Monday, January 26, 2009

Happy Chinese New Year, The Year of the Ox

daffodil, originally uploaded by Black Angel ❤ ....

We recently learned that the daffodil is a traditional part of the celebration of the Chinese New Year. When we saw the above photograph, taken with a mobile phone in Canton on January 25, 2009, we wrote to the photographer Yalin to ask about the daffodil in China. Yalin, who is a law student, explains in splendid scholarly detail:

Happy Chinese new year . I am pleasure to answer your question.

Yes. Daffodil is an important flower in Chinese New Year tradition. Er… I think every family would like to buy it during that time. That is for the flower means lucky, elegance, beauty… It’s Chinese name is “ fairy in the water” for there is a tale. The tale says infant died for love beside the river. After that, she became the flower.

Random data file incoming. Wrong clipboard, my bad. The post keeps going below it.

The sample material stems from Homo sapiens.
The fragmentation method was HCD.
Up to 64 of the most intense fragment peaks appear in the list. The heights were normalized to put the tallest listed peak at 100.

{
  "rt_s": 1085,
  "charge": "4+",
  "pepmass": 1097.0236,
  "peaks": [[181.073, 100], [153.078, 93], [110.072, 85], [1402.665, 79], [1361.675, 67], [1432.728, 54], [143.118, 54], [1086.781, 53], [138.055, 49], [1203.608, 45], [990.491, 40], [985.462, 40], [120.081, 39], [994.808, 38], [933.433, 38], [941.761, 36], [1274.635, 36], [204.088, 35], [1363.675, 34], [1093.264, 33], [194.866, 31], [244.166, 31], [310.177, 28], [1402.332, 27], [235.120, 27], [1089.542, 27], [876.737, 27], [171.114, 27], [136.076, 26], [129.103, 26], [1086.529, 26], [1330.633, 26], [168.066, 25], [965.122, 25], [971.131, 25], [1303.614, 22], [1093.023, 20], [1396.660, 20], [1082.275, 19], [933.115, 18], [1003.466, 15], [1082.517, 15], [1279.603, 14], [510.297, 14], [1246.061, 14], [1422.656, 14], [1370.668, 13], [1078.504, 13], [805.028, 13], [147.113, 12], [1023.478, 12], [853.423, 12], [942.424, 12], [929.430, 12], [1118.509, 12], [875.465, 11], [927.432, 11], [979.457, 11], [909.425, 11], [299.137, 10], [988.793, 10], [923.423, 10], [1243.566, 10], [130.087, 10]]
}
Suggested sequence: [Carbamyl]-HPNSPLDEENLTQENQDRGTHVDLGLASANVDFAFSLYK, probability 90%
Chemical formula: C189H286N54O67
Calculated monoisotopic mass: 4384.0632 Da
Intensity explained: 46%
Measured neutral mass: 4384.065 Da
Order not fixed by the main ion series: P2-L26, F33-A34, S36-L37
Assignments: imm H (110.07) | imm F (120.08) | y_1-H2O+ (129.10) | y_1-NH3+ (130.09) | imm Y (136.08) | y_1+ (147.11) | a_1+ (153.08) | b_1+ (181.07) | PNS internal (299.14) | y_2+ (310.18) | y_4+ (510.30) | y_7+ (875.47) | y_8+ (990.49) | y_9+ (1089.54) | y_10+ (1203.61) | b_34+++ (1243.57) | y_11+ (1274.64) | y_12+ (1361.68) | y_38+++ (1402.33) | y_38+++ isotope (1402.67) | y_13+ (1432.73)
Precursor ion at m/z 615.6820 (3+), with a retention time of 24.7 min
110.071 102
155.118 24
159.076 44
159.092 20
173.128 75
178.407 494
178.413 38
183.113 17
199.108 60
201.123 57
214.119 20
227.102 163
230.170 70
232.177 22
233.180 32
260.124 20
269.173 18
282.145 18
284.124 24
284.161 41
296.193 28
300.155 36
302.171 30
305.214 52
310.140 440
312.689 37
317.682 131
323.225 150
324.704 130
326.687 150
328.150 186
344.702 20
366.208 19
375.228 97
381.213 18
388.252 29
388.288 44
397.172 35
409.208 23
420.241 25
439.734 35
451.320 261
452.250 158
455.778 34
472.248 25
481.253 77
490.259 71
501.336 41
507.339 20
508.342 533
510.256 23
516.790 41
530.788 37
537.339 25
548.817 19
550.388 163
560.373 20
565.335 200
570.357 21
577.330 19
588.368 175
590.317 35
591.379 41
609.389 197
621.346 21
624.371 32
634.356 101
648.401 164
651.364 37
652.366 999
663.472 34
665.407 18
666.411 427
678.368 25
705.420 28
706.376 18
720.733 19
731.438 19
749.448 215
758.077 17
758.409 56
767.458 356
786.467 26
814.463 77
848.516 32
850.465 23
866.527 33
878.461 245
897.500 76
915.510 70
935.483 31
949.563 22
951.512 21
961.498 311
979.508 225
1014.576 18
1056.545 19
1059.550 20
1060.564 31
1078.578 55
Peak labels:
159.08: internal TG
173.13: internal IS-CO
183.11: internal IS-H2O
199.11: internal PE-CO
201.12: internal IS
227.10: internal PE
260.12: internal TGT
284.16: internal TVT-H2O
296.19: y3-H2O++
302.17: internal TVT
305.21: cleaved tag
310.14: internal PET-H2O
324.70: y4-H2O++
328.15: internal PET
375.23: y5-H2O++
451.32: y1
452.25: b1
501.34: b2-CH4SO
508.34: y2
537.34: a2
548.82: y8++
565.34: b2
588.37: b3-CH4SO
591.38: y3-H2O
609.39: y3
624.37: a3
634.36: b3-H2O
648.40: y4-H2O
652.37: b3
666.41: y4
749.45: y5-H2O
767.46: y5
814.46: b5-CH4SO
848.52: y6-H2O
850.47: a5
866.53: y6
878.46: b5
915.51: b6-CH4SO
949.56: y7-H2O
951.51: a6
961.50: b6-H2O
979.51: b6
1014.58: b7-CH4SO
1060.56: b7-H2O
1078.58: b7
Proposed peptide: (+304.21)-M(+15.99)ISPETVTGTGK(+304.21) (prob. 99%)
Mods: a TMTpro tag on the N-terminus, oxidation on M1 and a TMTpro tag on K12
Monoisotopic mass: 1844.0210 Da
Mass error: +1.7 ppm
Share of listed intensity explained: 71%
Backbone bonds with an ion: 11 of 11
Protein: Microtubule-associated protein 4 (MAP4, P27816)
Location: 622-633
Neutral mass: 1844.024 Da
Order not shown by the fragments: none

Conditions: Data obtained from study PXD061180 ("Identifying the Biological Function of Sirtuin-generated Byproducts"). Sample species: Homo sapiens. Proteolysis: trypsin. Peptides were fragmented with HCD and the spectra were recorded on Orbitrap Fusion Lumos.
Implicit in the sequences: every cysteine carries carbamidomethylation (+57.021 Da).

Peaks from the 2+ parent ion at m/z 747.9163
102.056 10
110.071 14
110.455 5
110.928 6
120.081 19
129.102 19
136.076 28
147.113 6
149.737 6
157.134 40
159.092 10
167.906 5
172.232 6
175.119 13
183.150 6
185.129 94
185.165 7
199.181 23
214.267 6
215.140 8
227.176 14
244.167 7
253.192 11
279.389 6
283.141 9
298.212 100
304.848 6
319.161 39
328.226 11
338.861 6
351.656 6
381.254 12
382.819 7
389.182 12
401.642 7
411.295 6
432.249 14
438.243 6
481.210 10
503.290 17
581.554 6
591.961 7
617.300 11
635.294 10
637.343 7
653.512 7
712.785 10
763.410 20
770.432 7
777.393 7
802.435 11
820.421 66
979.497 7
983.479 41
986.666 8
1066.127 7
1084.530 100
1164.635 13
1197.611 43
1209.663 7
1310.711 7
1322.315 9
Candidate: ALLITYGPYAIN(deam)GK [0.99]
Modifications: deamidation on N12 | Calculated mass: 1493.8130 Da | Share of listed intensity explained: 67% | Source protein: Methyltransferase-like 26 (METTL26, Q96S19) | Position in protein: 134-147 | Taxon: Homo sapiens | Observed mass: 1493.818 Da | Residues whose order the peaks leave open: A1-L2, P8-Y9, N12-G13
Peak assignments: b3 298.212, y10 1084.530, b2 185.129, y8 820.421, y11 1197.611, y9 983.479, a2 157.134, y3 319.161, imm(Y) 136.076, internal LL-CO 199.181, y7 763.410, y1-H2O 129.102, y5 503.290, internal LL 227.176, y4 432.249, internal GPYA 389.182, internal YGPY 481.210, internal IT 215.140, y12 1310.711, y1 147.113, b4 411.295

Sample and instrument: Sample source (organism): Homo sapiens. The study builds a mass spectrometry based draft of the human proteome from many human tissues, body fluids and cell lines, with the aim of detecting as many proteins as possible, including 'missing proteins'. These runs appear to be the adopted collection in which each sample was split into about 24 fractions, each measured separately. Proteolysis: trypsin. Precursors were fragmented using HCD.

Daffodil is not from a garden nursery or a store. Following is the introduce,
1. We buy the daffodil root. And then put it into the basin which is full of water. In order to make the flower erect, we will put some stone into the basin.

Hey, do you now have a question why don’t grow it in the earth? LOL… There is two reasons:
One is for it will be more beautiful when grow in the water. Think, we would like to put it in our living room.
The other is it will be grow fast when grow it in the water. Of course, we have to make sure it can live in the warm circumstance.
If you want to grow it in the earth, you must make sure the earth is humid.

2. After about one month. Of course it depends on the circumstances. It can be abloom.

I know the daffodil is from Middle Eur., Med and north Africa. And it have some mutation in CHN. There is the two kinds of this flower:
Single leaves:
Multiplex leaves:

I am sorry for my poor English. And I am not the major. So ...I hope that will not make you confused and the information can help you.

Yalin, we understand your English perfectly and admire your attention to detail. We give you an A+ on this daffodil essay! Happy New Year to all.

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